The wetlands was previously a source of biology studies, but have been recently removed. University development, maybe in the form of a parking lot, might be the wetlands' new fate. Lyndi Bone/UVU Review

The growing number of students on campus and the need to increase campus development has necessitated the once-blooming wetlands to be replaced.

The wetlands, once situated on the west side of campus, have been pulled out to make room for a proposed parking lot to accommodate the school’s growing population and some additional playing fields.

The area had been classified as a wetland and was a site for many class labs and community service projects.

Biology professor Renee Van Buren, who has been involved with the development of the wetlands since the late ’90s, was surprised when she saw that the wetlands were gone.

“I was quite shocked,” Van Buren said. “One day I was driving past and it was bladed off. I didn’t know that was going to happen. It was a little jarring.”

Van Buren came to what was then UVSC in 1995 and became interested in the wetlands. She thought it would be a great place for class laboratories. Van Buren did some research and found that it was an official wetland.

When they first built the campus on its current location, they had to mitigate the land, that is, designate other lands that would replace the wetlands that were destroyed due to construction.

“It was a wetland originally,” Van Buren said. “We are just barley a few feet above Utah Lake. This was an area that was a wetland.”

The wetlands had some foreign species introduced to it like the Russian olive tree among others.

Students across many departments, such as Biology, Geology and Fire Science teamed up with community members to begin cleaning up and restoring the wetlands to their natural state.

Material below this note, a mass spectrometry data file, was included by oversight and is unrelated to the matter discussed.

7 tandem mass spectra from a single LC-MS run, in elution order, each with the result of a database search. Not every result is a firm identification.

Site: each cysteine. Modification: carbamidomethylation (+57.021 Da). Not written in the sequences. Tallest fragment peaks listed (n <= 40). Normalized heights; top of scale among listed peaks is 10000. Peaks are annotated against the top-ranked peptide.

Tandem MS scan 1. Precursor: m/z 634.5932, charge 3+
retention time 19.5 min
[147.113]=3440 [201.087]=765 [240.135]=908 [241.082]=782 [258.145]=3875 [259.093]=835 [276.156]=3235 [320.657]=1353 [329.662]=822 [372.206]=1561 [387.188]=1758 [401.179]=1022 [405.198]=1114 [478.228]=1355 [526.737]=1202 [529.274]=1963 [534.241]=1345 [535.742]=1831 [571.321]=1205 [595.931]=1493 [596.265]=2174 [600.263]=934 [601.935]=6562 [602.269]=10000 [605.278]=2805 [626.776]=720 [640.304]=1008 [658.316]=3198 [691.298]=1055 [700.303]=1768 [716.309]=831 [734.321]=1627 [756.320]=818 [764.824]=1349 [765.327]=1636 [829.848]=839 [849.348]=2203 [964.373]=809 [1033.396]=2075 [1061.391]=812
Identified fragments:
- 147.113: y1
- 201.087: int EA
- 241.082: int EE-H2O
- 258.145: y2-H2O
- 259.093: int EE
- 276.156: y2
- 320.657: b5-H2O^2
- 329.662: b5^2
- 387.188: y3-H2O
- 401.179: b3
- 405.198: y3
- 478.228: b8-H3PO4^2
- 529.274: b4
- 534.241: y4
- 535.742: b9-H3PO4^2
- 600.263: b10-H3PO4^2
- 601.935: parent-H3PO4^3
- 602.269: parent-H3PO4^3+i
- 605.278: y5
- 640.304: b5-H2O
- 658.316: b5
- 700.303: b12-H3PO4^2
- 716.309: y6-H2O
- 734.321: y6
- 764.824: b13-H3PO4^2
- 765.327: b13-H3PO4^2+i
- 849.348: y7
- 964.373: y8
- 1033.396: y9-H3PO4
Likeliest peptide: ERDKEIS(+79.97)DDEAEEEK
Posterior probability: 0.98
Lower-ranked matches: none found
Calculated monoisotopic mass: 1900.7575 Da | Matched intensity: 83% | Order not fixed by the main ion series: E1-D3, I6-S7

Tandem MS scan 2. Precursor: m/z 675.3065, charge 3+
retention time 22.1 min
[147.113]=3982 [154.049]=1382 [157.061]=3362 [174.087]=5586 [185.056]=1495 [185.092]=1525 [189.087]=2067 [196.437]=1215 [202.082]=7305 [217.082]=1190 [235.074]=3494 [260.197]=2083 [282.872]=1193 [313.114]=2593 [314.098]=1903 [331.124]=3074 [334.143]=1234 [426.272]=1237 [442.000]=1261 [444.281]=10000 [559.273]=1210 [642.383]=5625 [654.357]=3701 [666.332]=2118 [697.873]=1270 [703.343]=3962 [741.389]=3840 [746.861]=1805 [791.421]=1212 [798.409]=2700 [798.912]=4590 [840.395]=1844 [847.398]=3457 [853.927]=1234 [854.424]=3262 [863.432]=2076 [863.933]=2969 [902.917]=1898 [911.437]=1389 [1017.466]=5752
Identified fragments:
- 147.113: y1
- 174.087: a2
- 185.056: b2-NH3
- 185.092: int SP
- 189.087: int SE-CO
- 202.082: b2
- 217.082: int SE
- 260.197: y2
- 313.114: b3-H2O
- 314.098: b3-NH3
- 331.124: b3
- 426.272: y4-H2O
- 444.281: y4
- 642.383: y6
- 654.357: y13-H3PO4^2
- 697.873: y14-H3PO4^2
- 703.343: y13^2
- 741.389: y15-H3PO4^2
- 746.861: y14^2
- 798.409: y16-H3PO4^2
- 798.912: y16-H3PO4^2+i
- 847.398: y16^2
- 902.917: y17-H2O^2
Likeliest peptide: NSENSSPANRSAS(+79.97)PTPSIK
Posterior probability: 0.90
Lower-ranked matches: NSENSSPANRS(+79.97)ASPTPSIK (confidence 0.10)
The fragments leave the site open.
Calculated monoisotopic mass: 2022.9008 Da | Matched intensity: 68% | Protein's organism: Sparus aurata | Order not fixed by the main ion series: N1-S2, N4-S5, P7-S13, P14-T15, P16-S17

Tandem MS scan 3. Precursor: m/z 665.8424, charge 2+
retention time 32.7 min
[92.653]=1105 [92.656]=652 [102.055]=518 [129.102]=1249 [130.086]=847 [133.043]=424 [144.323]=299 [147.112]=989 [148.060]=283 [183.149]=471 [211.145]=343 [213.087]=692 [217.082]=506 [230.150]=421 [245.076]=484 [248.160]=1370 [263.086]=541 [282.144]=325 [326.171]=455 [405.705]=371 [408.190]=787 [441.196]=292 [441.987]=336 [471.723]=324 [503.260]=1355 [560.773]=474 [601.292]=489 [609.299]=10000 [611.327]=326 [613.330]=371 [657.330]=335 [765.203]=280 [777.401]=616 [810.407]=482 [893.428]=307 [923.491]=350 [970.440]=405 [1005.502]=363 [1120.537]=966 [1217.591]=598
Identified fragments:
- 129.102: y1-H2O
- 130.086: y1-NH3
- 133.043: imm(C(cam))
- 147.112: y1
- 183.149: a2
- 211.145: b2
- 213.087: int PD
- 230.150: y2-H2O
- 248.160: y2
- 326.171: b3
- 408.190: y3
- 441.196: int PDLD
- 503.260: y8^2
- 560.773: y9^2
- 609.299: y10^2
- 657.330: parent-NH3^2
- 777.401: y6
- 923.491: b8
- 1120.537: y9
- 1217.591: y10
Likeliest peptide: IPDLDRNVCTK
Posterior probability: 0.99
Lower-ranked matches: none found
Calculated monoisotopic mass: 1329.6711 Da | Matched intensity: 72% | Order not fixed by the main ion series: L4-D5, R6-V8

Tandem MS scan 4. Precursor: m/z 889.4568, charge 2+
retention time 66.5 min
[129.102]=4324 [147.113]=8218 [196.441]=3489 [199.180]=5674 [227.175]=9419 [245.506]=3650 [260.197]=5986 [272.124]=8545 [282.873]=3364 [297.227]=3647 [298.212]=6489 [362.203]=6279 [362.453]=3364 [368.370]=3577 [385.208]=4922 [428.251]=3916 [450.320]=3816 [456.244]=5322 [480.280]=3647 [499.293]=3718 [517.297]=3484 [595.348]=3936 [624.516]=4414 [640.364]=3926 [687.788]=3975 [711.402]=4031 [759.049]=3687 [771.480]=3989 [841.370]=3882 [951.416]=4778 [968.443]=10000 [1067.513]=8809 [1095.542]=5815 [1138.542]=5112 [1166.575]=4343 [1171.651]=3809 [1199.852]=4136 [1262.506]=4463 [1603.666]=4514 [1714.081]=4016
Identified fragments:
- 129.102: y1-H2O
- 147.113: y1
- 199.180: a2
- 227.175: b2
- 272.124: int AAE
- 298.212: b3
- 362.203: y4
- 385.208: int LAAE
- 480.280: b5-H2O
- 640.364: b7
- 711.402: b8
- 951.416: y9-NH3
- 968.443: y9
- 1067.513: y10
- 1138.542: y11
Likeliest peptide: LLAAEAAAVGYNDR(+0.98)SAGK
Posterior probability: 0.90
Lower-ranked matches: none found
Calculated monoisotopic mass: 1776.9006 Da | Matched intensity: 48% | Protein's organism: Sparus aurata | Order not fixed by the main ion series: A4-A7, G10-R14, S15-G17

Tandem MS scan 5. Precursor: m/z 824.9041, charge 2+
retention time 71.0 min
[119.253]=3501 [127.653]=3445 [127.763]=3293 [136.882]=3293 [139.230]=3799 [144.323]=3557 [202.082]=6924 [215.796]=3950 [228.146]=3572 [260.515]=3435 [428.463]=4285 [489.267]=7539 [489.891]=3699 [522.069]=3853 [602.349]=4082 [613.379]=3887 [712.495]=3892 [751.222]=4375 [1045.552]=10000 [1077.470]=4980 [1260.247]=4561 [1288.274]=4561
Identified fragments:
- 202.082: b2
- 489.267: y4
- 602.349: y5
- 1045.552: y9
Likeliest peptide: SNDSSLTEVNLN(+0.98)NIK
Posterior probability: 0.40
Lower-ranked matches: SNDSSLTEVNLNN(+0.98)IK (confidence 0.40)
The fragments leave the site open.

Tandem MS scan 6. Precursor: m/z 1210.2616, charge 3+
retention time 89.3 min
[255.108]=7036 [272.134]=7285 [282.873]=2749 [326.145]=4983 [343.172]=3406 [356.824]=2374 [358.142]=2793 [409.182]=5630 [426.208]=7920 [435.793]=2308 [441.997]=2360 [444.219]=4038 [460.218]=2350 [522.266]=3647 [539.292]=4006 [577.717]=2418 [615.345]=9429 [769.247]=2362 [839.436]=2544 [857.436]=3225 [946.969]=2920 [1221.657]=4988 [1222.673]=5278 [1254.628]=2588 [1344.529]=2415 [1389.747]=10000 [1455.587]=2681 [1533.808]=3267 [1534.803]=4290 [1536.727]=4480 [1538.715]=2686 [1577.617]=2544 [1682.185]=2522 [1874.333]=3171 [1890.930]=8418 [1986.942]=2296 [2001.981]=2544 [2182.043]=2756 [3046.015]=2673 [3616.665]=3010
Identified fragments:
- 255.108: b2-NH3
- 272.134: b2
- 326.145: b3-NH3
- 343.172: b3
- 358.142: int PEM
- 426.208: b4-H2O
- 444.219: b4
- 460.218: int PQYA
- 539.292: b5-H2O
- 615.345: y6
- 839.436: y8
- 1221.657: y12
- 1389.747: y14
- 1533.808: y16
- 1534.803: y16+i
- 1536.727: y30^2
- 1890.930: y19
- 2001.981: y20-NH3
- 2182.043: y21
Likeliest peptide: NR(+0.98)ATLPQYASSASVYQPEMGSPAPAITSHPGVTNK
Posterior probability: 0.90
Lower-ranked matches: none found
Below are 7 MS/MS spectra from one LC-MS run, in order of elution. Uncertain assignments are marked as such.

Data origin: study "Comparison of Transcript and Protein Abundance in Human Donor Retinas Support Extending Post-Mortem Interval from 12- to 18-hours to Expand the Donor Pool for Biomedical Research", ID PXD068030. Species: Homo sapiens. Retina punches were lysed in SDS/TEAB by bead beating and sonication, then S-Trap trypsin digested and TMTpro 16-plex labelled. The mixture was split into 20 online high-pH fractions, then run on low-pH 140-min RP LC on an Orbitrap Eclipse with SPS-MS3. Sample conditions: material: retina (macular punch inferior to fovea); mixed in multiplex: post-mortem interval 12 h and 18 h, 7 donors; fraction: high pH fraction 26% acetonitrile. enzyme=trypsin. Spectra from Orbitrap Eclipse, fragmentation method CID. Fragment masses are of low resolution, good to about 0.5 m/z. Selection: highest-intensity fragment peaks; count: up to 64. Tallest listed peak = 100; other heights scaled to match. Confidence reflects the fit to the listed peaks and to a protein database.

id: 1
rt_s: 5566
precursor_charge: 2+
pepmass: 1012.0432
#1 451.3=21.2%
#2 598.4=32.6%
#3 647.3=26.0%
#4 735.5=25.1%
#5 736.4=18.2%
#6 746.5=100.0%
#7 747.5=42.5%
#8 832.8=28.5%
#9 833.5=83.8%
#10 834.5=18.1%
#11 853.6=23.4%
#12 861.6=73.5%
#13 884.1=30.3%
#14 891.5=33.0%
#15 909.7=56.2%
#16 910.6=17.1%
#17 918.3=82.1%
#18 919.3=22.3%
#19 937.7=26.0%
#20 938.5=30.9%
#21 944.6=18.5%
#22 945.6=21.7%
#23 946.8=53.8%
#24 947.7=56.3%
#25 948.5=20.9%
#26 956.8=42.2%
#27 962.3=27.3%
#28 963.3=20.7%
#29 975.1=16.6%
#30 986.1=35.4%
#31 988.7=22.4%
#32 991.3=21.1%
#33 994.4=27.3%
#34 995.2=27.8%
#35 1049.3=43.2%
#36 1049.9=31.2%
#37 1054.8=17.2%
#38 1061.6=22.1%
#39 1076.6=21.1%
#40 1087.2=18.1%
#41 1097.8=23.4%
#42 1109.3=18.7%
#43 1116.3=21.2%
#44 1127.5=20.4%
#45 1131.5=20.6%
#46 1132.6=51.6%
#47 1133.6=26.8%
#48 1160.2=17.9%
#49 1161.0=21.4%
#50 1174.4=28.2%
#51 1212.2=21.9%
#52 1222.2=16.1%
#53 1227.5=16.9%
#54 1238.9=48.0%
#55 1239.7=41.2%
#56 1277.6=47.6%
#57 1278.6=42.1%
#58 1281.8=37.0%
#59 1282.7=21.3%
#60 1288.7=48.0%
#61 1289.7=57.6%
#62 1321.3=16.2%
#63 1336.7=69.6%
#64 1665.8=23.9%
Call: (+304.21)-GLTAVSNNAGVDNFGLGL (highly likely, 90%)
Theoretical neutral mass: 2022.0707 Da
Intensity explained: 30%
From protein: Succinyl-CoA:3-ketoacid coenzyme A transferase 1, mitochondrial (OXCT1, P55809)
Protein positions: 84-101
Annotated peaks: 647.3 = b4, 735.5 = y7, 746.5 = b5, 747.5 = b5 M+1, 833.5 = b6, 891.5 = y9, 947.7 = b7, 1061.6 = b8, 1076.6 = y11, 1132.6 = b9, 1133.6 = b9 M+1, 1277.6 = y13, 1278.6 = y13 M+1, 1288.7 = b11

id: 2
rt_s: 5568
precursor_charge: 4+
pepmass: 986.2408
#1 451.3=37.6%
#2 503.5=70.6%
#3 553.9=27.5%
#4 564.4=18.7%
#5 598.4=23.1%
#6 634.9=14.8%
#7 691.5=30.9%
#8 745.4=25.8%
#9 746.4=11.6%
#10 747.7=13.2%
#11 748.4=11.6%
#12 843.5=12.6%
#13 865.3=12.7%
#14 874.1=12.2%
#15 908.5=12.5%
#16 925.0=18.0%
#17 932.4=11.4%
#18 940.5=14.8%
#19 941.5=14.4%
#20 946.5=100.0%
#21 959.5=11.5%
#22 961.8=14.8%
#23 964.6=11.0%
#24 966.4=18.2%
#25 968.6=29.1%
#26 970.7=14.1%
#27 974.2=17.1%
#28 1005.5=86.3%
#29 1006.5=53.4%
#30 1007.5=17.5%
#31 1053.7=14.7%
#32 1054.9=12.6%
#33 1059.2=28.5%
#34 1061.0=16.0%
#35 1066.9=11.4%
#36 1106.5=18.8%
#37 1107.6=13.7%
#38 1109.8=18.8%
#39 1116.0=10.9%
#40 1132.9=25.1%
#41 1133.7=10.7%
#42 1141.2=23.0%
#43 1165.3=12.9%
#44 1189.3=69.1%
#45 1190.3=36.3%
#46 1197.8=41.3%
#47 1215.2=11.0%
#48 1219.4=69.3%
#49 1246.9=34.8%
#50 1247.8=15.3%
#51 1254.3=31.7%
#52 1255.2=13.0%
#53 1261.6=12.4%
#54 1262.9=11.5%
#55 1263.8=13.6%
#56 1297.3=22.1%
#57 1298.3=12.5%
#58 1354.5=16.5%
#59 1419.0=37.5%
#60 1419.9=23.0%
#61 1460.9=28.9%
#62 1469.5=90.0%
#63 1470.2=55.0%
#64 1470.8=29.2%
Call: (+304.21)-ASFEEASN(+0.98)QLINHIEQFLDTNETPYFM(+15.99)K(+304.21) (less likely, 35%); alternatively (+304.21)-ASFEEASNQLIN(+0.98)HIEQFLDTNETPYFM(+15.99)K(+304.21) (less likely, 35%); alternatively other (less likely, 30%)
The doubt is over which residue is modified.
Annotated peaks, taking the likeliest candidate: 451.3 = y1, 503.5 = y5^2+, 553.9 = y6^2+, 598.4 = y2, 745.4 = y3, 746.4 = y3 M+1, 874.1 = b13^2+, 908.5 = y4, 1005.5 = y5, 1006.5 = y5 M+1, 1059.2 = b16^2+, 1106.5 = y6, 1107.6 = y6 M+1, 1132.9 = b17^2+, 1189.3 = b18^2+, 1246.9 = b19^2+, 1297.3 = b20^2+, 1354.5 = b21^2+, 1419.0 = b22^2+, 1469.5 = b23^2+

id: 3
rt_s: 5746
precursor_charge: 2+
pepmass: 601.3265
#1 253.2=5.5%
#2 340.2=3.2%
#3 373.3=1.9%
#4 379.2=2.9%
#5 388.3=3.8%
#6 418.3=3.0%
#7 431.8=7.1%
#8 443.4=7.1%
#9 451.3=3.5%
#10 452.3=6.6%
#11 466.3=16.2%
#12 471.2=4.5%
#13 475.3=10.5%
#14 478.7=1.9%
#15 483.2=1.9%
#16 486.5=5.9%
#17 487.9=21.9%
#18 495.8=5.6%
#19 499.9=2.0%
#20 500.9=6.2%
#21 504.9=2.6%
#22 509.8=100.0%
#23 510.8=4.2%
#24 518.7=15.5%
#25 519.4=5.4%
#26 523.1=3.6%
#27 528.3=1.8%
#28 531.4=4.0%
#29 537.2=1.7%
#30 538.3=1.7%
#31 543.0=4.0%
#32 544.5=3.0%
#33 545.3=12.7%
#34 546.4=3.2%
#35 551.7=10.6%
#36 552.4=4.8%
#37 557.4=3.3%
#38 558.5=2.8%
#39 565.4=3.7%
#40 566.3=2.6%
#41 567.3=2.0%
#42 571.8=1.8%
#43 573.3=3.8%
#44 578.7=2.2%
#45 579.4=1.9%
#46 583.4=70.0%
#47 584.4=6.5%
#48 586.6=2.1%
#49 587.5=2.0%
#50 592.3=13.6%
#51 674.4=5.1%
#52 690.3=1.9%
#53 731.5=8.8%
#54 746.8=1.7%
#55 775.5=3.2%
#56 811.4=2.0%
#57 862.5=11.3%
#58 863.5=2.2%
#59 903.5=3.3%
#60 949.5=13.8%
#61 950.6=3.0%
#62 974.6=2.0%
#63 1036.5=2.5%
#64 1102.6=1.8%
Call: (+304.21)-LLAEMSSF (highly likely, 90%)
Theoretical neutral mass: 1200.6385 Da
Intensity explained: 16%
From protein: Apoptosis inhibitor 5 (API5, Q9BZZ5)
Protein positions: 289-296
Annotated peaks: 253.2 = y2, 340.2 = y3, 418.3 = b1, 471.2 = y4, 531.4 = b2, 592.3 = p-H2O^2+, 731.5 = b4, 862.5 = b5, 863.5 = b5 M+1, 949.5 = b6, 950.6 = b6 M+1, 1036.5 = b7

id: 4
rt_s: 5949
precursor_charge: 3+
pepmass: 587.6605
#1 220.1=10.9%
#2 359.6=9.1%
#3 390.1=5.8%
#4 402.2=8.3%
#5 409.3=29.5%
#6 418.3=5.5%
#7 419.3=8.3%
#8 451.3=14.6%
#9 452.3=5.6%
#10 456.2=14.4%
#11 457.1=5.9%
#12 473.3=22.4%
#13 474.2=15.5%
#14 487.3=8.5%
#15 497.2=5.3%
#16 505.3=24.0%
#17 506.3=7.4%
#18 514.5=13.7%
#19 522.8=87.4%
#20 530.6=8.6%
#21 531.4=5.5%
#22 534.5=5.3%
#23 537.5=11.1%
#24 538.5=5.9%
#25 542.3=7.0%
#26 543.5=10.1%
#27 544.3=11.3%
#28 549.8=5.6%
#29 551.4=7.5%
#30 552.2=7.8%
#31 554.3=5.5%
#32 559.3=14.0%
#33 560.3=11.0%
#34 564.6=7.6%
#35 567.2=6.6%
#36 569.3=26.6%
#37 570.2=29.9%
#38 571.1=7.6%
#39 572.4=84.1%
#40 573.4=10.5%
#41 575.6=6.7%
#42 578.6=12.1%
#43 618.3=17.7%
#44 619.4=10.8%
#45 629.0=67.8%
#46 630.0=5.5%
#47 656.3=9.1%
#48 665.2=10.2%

According to Van Buren, in 2005, discussions to remove the wetlands in favor of development started. When the Biology department abandoned their involvement with the wetlands.

The campus is in need of additional space and the mitigation there was not a legal obligation.

Jim Michaelis, the associate vice president over Facilities Planning, said they brought in an independent consultant and they said that they weren’t complete wetlands, but about half of one.

“We maintain that it was not a wetland,” Michaelis said. “The only reason it was a wetland or part of a wetland was because of the runoff that comes from campus. You know, off of our parking lots, of the roofs when it rains and stuff.”

Michaelis is concerned about parking when they start construction on the new student life and wellness building, which will take away parking lots L and M.

“You know what parking is like now; it’s going to do nothing but get worse because the more students that we get, the more parking we are going to need,” Michaelis said.

As much as Van Buren will miss the wetlands, she understands it’s hard to compromise between having green space and facilitating the increasing student population.

According to Michaelis, he still has to get the approval for the parking lot, but hopes construction will be started this spring and summer so it will be ready for the fall 2011 semester.

By Thomas Larsen

News Writer